• My car auto levels the HIDs and I've never had someone flash their brights at me, but I've noticed that SUV lights can be blinding. It has made me want to install a mirror designed to help them out with realizing how annoying it is.

        • I'm pretty sure VW/Audi is the only manufacturer with LED headlights in production cars at this point... IIRC the 2010 Audi Q7 is the only production SUV with LED headlights, so unless you live in some really strange area where the entire population decided to buy Audi Q7s this year, I think you're confusing LED with HID, which are two COMPLETELY different technologies.

          Not to mention HIDs, despite being brighter, when designed and installed PROPERLY will actually do much less blinding than traditional ha
          • by X0563511 (793323)

            The 'flashes' I get when such cars hit a bump or crown a hill is far worse. I can adjust to just plain bright lights, but I cannot adjust to flashing/strobing lights.

        • by amorsen (7485)

          They aren't too bright, they're just pointed wrong. Just make automatic adjustment a requirement and the problem goes away. Or require that they automatically dim when following another car. Depending on how they do it, you could even make headlights which light up everything except the already-brightly-lit car in front.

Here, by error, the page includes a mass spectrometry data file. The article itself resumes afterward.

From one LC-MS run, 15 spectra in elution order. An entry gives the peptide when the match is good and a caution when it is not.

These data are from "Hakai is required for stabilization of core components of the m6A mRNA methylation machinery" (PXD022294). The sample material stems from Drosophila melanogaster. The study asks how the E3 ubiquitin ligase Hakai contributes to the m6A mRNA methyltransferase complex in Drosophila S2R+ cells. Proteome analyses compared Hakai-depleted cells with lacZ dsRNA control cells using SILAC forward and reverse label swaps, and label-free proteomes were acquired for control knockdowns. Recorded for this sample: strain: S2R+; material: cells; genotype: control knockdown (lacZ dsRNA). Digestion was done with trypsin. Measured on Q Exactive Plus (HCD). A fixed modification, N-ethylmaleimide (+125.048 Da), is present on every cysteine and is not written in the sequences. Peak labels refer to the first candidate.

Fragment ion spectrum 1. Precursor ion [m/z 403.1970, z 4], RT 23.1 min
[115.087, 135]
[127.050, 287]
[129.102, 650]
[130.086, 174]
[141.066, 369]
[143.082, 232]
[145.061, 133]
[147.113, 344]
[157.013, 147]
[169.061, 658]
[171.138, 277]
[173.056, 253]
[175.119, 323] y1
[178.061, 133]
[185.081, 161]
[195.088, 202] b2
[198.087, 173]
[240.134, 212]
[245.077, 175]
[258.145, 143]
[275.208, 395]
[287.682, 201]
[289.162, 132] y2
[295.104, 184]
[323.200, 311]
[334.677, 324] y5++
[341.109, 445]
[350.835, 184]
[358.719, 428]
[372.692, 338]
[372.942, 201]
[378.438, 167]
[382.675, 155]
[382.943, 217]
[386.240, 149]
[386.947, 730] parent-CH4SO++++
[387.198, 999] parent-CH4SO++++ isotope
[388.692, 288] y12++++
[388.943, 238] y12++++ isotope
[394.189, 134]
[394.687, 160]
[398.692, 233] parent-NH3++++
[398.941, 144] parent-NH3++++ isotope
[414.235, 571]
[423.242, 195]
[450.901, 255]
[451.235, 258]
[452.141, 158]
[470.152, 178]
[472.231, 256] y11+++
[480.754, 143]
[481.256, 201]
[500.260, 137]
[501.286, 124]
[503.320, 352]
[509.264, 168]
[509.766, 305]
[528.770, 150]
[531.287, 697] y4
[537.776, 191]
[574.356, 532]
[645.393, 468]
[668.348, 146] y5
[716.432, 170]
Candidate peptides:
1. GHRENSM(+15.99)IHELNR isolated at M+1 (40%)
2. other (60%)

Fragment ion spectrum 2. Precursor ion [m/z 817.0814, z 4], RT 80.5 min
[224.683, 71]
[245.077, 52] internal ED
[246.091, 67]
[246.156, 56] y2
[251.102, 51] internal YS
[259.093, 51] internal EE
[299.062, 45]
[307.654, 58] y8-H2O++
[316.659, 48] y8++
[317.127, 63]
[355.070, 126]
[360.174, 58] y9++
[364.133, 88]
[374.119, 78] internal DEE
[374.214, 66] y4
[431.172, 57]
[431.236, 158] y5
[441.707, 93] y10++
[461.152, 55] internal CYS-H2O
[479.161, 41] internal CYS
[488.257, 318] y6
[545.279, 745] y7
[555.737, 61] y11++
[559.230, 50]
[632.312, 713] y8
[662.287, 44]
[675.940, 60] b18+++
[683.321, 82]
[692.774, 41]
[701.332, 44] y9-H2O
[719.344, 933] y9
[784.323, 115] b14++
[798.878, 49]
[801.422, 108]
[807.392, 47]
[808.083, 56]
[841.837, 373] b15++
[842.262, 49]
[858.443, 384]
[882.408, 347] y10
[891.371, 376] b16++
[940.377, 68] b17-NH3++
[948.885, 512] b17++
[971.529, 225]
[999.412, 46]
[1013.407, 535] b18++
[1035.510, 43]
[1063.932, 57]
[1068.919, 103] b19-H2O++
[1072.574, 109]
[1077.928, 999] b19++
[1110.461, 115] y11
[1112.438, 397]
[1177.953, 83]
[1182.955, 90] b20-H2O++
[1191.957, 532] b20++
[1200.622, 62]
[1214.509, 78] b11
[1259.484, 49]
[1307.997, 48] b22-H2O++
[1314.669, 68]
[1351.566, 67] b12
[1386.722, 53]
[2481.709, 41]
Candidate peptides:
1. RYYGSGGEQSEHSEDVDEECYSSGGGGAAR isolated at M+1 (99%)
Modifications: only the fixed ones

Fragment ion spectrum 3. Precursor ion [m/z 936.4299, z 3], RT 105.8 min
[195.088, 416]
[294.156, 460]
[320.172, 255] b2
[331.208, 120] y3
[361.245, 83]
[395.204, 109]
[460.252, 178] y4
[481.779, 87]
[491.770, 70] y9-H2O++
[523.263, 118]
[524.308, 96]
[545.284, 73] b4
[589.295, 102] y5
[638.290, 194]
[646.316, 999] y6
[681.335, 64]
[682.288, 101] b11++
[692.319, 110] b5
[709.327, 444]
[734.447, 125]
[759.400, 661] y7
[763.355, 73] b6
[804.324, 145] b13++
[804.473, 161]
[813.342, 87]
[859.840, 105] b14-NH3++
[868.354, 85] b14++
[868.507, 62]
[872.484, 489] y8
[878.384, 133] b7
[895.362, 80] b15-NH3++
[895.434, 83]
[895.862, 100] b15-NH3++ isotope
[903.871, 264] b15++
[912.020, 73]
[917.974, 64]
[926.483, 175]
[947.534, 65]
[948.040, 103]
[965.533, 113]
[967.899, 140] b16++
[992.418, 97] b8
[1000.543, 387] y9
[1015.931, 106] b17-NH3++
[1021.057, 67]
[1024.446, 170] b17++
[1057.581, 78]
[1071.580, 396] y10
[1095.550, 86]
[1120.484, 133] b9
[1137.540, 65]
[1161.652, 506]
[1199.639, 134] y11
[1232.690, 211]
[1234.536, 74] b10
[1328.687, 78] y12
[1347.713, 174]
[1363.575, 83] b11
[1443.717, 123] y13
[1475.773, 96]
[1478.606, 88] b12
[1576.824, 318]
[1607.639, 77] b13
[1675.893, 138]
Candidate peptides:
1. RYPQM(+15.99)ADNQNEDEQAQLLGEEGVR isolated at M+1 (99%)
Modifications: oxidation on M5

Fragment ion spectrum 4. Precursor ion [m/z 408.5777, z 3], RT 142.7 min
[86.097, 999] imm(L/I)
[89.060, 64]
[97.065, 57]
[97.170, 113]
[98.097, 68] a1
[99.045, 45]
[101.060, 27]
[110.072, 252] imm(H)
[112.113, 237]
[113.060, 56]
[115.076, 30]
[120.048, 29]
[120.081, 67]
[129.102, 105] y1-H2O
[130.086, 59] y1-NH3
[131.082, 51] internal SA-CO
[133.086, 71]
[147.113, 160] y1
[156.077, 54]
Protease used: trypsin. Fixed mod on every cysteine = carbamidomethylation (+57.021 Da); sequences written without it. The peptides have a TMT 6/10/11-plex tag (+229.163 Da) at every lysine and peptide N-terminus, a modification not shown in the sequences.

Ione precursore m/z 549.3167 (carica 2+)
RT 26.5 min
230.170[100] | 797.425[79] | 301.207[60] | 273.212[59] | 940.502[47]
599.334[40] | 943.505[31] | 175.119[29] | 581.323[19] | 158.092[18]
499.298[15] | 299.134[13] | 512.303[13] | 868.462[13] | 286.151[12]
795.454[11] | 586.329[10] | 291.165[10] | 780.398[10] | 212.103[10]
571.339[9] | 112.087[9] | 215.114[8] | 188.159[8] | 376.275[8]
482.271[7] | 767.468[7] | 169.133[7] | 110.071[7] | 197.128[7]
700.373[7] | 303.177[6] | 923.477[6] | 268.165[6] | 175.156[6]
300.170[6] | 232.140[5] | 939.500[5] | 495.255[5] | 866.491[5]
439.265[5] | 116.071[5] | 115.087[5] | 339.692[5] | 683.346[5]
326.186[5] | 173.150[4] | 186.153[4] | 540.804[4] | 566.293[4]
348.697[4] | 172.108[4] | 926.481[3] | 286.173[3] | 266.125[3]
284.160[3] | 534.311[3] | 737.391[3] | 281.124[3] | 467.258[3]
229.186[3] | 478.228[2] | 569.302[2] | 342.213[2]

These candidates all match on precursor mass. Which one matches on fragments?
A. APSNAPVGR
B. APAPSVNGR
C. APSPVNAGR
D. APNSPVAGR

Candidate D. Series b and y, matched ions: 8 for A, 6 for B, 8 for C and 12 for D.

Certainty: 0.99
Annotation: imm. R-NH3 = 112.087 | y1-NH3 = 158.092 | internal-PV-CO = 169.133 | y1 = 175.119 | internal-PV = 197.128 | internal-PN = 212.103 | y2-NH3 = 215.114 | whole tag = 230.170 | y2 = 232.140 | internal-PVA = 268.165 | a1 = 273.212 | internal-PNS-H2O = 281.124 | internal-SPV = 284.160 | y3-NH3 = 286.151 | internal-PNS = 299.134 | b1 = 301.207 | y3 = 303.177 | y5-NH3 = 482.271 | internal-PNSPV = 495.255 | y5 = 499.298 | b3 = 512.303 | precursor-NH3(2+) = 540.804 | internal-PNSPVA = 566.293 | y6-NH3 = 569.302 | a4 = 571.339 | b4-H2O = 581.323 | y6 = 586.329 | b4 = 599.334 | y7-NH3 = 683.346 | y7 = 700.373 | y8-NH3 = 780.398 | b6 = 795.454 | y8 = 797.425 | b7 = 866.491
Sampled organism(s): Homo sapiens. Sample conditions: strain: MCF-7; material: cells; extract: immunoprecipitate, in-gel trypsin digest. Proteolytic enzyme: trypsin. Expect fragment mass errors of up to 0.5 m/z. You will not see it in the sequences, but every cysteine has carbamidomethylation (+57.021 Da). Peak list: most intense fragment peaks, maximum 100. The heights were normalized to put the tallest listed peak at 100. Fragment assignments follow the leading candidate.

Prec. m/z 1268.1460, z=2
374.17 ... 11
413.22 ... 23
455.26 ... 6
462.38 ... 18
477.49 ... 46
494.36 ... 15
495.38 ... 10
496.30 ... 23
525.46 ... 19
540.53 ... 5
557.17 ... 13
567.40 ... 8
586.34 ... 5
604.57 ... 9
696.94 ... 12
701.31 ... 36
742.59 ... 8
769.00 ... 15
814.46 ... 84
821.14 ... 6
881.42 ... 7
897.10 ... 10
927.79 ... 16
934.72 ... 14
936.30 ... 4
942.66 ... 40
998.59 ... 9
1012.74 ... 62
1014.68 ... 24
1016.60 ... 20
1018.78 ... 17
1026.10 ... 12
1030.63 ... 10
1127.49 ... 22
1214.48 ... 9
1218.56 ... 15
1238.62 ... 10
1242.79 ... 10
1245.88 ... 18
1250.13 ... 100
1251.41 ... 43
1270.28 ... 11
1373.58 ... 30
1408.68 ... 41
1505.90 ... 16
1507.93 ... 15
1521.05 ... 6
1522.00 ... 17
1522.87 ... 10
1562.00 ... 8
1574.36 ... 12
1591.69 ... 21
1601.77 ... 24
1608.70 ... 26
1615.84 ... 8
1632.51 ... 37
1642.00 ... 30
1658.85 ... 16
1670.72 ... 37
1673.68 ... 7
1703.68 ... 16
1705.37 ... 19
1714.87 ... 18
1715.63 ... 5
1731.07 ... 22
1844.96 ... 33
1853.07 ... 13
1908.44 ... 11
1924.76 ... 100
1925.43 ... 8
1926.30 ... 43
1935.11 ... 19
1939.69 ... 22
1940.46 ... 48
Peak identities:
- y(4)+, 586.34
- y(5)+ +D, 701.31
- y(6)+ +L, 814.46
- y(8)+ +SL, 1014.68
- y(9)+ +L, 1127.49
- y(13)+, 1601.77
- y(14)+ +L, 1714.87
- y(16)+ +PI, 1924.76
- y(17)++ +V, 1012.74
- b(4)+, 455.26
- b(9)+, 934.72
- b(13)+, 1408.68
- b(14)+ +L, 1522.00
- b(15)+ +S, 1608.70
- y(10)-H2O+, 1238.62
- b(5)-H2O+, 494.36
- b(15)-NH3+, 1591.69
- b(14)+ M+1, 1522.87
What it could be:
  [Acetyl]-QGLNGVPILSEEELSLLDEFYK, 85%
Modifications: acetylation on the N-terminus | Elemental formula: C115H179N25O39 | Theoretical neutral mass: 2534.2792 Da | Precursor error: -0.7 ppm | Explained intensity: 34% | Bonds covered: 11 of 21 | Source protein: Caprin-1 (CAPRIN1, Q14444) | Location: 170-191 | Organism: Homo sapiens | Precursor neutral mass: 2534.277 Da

Really, the only problem with the factory-installed lights of high-end cars right now is that in many cases the rear LEDs flicker. This means that when you look away from them for a moment t

        • by muindaur (925372)

          This makes me glad I have the tab on the rearview. Even if you don't you might be able to achieve the same effect. All my tab does is point the mirror downwards. Get a friend, and try adjusting it down until you see the headlights reflected, but much dimmer. Remember the setting to switch for day/night. Might be annoying, but you might be able to get some relief if you don't have that tab. Though they are supposed to be much more common these days, as auto dim is the luxury feature.

      • by jandrese (485)
        Those HID headlamps are "modulated for safety" too, and that doesn't stop them from blinding every oncoming motorist the instant they're knocked even slightly out of alignment or those crazy cases where people drive on roads that aren't perfectly straight and level.

        I especially can't wait for the knockoff aftermarket replacement versions that don't even pretend to care about the safety of the other drivers.